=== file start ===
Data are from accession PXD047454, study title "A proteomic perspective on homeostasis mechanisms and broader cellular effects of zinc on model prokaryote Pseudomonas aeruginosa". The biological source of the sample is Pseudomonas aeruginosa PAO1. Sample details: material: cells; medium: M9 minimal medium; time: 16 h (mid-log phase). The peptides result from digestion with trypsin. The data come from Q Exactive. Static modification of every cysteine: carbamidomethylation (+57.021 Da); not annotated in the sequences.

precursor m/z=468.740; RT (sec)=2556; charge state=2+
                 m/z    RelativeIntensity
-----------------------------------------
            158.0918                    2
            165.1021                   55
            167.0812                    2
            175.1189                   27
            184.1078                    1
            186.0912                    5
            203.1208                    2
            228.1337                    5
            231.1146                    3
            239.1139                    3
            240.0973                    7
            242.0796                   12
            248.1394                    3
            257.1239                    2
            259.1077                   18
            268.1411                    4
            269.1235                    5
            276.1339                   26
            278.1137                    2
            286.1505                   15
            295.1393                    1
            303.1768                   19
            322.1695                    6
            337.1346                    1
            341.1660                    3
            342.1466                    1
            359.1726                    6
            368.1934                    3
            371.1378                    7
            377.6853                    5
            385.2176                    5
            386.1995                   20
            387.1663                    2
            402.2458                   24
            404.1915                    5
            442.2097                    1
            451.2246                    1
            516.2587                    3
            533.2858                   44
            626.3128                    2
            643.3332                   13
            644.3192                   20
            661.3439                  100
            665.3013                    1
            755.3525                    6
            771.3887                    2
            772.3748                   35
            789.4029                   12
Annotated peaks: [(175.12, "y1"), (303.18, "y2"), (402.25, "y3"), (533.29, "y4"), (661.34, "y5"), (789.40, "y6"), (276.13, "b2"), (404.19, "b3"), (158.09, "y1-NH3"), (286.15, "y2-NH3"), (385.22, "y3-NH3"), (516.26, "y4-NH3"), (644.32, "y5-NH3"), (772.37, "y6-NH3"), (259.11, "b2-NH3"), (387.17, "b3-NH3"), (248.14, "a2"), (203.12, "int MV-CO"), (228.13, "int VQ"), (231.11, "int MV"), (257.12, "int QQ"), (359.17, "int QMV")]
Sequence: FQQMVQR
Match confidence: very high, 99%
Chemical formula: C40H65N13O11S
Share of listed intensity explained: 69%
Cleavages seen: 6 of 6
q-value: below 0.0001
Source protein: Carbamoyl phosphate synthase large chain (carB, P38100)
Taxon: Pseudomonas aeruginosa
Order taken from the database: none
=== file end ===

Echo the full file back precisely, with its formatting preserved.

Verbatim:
Data are from accession PXD047454, study title "A proteomic perspective on homeostasis mechanisms and broader cellular effects of zinc on model prokaryote Pseudomonas aeruginosa". The biological source of the sample is Pseudomonas aeruginosa PAO1. Sample details: material: cells; medium: M9 minimal medium; time: 16 h (mid-log phase). The peptides result from digestion with trypsin. The data come from Q Exactive. Static modification of every cysteine: carbamidomethylation (+57.021 Da); not annotated in the sequences.

precursor m/z=468.740; RT (sec)=2556; charge state=2+
                 m/z    RelativeIntensity
-----------------------------------------
            158.0918                    2
            165.1021                   55
            167.0812                    2
            175.1189                   27
            184.1078                    1
            186.0912                    5
            203.1208                    2
            228.1337                    5
            231.1146                    3
            239.1139                    3
            240.0973                    7
            242.0796                   12
            248.1394                    3
            257.1239                    2
            259.1077                   18
            268.1411                    4
            269.1235                    5
            276.1339                   26
            278.1137                    2
            286.1505                   15
            295.1393                    1
            303.1768                   19
            322.1695                    6
            337.1346                    1
            341.1660                    3
            342.1466                    1
            359.1726                    6
            368.1934                    3
            371.1378                    7
            377.6853                    5
            385.2176                    5
            386.1995                   20
            387.1663                    2
            402.2458                   24
            404.1915                    5
            442.2097                    1
            451.2246                    1
            516.2587                    3
            533.2858                   44
            626.3128                    2
            643.3332                   13
            644.3192                   20
            661.3439                  100
            665.3013                    1
            755.3525                    6
            771.3887                    2
            772.3748                   35
            789.4029                   12
Annotated peaks: [(175.12, "y1"), (303.18, "y2"), (402.25, "y3"), (533.29, "y4"), (661.34, "y5"), (789.40, "y6"), (276.13, "b2"), (404.19, "b3"), (158.09, "y1-NH3"), (286.15, "y2-NH3"), (385.22, "y3-NH3"), (516.26, "y4-NH3"), (644.32, "y5-NH3"), (772.37, "y6-NH3"), (259.11, "b2-NH3"), (387.17, "b3-NH3"), (248.14, "a2"), (203.12, "int MV-CO"), (228.13, "int VQ"), (231.11, "int MV"), (257.12, "int QQ"), (359.17, "int QMV")]
Sequence: FQQMVQR
Match confidence: very high, 99%
Chemical formula: C40H65N13O11S
Share of listed intensity explained: 69%
Cleavages seen: 6 of 6
q-value: below 0.0001
Source protein: Carbamoyl phosphate synthase large chain (carB, P38100)
Taxon: Pseudomonas aeruginosa
Order taken from the database: none